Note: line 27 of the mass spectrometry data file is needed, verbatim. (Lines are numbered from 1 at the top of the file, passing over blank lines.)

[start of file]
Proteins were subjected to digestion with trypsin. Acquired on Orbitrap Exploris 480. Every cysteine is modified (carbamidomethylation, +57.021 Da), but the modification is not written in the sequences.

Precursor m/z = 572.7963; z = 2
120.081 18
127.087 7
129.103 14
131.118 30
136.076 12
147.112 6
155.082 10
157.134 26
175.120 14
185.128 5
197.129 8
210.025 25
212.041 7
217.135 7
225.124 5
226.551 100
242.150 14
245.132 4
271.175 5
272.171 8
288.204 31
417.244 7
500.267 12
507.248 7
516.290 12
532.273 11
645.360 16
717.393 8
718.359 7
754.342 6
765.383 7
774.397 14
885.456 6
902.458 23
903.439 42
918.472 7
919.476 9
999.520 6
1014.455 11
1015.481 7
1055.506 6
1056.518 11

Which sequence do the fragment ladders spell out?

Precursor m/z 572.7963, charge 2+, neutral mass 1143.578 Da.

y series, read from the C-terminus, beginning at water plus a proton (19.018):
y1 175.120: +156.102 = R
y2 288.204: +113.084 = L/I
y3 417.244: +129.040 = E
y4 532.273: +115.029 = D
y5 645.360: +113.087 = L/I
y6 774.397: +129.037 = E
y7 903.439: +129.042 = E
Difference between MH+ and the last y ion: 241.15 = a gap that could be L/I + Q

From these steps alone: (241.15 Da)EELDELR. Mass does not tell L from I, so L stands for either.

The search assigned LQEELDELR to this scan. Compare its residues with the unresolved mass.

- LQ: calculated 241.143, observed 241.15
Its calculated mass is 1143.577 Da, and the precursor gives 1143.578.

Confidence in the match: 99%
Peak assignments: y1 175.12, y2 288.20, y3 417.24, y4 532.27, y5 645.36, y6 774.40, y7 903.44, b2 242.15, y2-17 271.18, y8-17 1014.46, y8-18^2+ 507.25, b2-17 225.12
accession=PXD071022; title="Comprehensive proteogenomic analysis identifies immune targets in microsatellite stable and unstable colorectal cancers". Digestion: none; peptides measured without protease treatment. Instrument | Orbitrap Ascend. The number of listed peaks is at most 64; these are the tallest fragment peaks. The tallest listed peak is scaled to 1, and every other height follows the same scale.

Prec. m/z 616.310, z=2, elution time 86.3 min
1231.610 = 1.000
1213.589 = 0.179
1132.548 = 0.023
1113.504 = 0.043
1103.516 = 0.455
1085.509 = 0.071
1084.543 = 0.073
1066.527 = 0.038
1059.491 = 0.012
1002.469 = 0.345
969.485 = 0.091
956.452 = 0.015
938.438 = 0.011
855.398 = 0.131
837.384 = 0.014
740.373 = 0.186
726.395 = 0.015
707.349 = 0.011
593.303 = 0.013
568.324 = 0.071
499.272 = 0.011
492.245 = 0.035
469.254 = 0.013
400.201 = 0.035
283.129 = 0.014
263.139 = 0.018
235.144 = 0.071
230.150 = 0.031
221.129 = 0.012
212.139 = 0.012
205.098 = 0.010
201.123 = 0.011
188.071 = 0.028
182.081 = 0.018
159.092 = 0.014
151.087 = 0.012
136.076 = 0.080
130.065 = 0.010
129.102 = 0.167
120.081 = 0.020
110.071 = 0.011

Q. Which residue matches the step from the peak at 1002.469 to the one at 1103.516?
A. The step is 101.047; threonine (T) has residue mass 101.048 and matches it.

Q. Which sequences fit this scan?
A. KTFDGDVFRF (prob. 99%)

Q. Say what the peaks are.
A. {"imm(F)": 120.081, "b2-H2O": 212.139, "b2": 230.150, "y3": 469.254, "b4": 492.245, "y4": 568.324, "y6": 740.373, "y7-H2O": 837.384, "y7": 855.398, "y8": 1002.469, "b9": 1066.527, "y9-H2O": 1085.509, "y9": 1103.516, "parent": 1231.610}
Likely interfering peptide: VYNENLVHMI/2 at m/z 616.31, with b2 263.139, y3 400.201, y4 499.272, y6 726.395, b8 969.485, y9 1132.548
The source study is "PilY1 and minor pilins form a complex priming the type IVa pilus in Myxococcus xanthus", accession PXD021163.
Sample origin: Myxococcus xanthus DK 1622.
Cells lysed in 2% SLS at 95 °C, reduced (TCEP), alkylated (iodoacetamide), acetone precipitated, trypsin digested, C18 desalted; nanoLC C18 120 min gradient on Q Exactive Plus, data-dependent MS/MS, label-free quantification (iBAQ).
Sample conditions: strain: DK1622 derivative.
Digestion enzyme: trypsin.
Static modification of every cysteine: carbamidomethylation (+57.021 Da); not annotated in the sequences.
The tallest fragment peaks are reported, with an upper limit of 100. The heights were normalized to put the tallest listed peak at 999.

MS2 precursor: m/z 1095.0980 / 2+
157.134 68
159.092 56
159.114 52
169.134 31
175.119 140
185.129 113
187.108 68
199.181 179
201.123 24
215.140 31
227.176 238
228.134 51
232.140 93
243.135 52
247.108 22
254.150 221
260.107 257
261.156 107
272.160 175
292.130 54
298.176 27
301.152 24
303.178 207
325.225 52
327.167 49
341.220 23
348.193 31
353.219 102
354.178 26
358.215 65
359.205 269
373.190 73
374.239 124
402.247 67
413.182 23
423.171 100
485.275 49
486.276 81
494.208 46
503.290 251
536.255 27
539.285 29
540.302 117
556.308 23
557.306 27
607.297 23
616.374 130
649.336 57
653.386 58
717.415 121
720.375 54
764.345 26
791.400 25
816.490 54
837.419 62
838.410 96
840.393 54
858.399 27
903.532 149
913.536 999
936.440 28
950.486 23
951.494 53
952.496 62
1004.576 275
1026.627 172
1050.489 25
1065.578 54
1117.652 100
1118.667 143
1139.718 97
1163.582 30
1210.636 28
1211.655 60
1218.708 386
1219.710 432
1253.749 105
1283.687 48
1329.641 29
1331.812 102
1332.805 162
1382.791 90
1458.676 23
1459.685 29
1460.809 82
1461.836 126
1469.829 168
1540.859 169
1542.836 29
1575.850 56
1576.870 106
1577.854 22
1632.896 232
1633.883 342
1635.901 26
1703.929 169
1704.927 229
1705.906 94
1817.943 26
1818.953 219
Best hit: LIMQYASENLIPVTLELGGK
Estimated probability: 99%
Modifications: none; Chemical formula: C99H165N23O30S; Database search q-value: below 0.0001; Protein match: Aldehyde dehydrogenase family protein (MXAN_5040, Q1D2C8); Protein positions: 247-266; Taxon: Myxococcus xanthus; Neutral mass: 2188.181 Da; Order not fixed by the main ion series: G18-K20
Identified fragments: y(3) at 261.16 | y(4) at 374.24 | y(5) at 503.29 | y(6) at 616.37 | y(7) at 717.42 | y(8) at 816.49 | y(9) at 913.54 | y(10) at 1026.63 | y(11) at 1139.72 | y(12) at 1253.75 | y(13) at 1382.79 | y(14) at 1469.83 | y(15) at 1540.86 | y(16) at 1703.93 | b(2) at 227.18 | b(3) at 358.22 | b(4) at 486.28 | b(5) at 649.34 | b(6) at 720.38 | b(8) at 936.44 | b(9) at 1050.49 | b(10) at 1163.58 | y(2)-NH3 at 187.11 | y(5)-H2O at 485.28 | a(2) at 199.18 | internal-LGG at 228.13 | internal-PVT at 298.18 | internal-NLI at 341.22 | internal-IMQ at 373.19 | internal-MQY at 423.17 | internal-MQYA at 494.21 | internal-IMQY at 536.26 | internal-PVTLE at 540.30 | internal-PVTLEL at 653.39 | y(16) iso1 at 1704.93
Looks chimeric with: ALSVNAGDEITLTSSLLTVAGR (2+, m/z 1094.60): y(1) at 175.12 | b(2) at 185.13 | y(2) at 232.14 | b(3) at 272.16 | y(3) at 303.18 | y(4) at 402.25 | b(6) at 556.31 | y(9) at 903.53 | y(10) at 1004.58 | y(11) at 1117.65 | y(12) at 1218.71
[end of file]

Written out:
516.290 12